Americans face prosecution as Egypt ignores Clinton, Congress
Egypt is bringing criminal charges against at least 40 people, including some Americans, in a move that puts $1.3 billion in US military aid to Egypt at risk.
Egypt is bringing criminal charges against at least 40 people, including some American citizens, over the foreign funding of nongovernmental organizations, sharply raising the stakes in a standoff with the US that has put $1.3 billion in US military aid to Egypt at risk.Skip to next paragraph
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The workers at pro-democracy organizations are being charged with operating nongovernmental organizations (NGOs) without licenses from the government and illegally receiving foreign funding, according to state media. The charges carry a sentence of up to five years in prison. The Associated Press reported that 19 Americans would be charged, while a state-owned newspaper said six.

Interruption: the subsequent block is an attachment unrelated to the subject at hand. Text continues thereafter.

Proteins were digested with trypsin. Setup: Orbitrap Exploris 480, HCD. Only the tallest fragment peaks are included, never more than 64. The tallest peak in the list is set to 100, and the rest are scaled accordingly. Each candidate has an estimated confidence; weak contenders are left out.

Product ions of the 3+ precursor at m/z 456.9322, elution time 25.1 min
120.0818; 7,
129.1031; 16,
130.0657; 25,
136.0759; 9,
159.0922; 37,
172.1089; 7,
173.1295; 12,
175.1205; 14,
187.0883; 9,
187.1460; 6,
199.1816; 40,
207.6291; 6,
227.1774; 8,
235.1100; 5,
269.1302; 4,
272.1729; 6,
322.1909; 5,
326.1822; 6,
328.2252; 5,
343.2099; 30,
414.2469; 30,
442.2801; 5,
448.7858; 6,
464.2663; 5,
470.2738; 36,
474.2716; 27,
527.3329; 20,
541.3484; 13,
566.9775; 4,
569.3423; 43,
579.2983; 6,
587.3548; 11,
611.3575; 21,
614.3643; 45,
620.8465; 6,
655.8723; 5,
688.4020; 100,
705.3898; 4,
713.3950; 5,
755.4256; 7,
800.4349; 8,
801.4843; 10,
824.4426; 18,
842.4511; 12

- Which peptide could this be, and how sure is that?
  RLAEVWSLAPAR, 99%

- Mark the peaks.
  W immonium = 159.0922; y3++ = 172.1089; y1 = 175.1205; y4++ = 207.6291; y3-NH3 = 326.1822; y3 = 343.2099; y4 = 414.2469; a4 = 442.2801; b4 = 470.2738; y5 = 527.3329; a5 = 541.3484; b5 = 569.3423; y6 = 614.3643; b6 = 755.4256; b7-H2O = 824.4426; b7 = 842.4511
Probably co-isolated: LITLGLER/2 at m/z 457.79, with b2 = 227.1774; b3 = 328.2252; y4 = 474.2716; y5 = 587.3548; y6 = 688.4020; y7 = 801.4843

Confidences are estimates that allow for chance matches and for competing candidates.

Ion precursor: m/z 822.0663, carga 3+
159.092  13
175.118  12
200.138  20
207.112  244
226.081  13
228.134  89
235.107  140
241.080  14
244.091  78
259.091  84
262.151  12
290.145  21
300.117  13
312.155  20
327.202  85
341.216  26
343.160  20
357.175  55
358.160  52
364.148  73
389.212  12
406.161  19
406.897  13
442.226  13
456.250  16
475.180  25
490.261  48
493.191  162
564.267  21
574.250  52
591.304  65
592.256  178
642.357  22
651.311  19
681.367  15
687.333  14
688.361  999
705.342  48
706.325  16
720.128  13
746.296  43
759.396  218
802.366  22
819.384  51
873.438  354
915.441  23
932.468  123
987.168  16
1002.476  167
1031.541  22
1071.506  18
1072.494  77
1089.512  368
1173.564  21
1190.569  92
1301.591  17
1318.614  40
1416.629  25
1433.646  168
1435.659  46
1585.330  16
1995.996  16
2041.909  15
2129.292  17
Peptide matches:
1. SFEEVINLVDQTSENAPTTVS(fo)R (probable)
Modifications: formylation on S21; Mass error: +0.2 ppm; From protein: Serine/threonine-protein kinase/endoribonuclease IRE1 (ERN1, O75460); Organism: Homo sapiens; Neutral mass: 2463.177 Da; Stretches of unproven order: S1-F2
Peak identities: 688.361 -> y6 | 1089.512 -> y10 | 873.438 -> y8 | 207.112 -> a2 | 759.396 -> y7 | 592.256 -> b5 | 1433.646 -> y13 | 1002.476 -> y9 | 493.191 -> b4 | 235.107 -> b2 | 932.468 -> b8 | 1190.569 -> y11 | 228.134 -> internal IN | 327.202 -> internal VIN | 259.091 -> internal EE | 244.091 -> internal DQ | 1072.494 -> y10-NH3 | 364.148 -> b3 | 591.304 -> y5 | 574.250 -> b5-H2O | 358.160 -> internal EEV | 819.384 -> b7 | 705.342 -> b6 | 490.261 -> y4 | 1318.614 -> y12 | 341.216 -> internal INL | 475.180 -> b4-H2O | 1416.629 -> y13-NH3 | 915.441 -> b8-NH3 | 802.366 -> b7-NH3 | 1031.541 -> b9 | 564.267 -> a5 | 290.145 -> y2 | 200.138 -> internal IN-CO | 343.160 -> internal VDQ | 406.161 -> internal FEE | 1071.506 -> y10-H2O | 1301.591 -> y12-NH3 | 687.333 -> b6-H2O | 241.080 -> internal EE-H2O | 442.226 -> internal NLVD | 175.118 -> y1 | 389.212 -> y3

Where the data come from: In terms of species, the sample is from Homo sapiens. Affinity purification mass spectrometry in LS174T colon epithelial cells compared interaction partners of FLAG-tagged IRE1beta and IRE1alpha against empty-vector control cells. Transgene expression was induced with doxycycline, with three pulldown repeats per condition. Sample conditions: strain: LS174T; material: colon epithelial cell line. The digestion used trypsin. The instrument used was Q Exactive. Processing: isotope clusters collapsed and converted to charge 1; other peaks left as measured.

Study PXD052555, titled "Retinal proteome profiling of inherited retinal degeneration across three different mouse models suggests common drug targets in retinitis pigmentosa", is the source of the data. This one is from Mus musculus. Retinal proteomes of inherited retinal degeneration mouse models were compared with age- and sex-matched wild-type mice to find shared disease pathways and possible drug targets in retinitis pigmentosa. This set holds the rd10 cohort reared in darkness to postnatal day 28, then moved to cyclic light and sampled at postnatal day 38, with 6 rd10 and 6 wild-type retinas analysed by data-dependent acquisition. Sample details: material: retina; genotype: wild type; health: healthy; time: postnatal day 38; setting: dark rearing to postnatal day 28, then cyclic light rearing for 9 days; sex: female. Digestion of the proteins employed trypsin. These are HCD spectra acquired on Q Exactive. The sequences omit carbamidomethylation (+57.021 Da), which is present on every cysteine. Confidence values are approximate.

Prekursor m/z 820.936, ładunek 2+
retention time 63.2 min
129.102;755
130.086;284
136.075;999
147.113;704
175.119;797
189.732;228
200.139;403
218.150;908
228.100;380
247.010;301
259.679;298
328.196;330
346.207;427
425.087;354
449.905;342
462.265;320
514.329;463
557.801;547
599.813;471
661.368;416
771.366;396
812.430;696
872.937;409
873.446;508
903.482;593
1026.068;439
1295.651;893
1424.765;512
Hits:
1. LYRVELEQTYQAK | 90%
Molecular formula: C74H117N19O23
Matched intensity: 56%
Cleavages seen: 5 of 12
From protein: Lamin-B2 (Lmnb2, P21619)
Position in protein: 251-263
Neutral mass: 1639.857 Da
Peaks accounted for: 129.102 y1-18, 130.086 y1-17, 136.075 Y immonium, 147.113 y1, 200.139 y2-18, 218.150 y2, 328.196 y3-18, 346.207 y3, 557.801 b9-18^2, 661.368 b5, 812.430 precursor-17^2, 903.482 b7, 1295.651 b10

The decision to move forward with prosecutions comes just a day after Secretary of State Hillary Clinton warned Egypt’s foreign minister that Egypt’s crackdown on NGOs could affect US aid to Egypt. The US gives Egypt about $1.5 billion in aid every year, of which about $1.3 billion is military aid. Congress recently imposed conditions on the military aid, requiring the secretary of state to certify that the Egyptian government is supporting a transition to civilian government for the aid to go forward. US officials have said that if Egypt continues the crackdown, those conditions could not be met.
A trial of American citizens in Egypt would bring the tension to near breaking point at a critical juncture. The US is trying to preserve ties with Egypt after the fall of former President Hosni Mubarak, a longtime US ally. US officials have trod carefully with the military council that took power, hoping to preserve access amid a tumultuous time of transition.
But tension has been building for months, since the Egyptian government launched a smear campaign against US-funded organizations and began an investigation. The campaign is seen as being led by Fayza Aboul Naga, a cabinet minister who is a holdover from the Mubarak regime.
At least six Americans had been banned from leaving the country while an investigation into their work was ongoing. One of those was Sam LaHood, head of the Egypt office of International Republican Institute (IRI) and son of US Transportation Secretary Ray LaHood. The Associated Press reports that LaHood, who took refuge in the US embassy after learning of the travel ban along with other American IRI staff, is among those who will be prosecuted.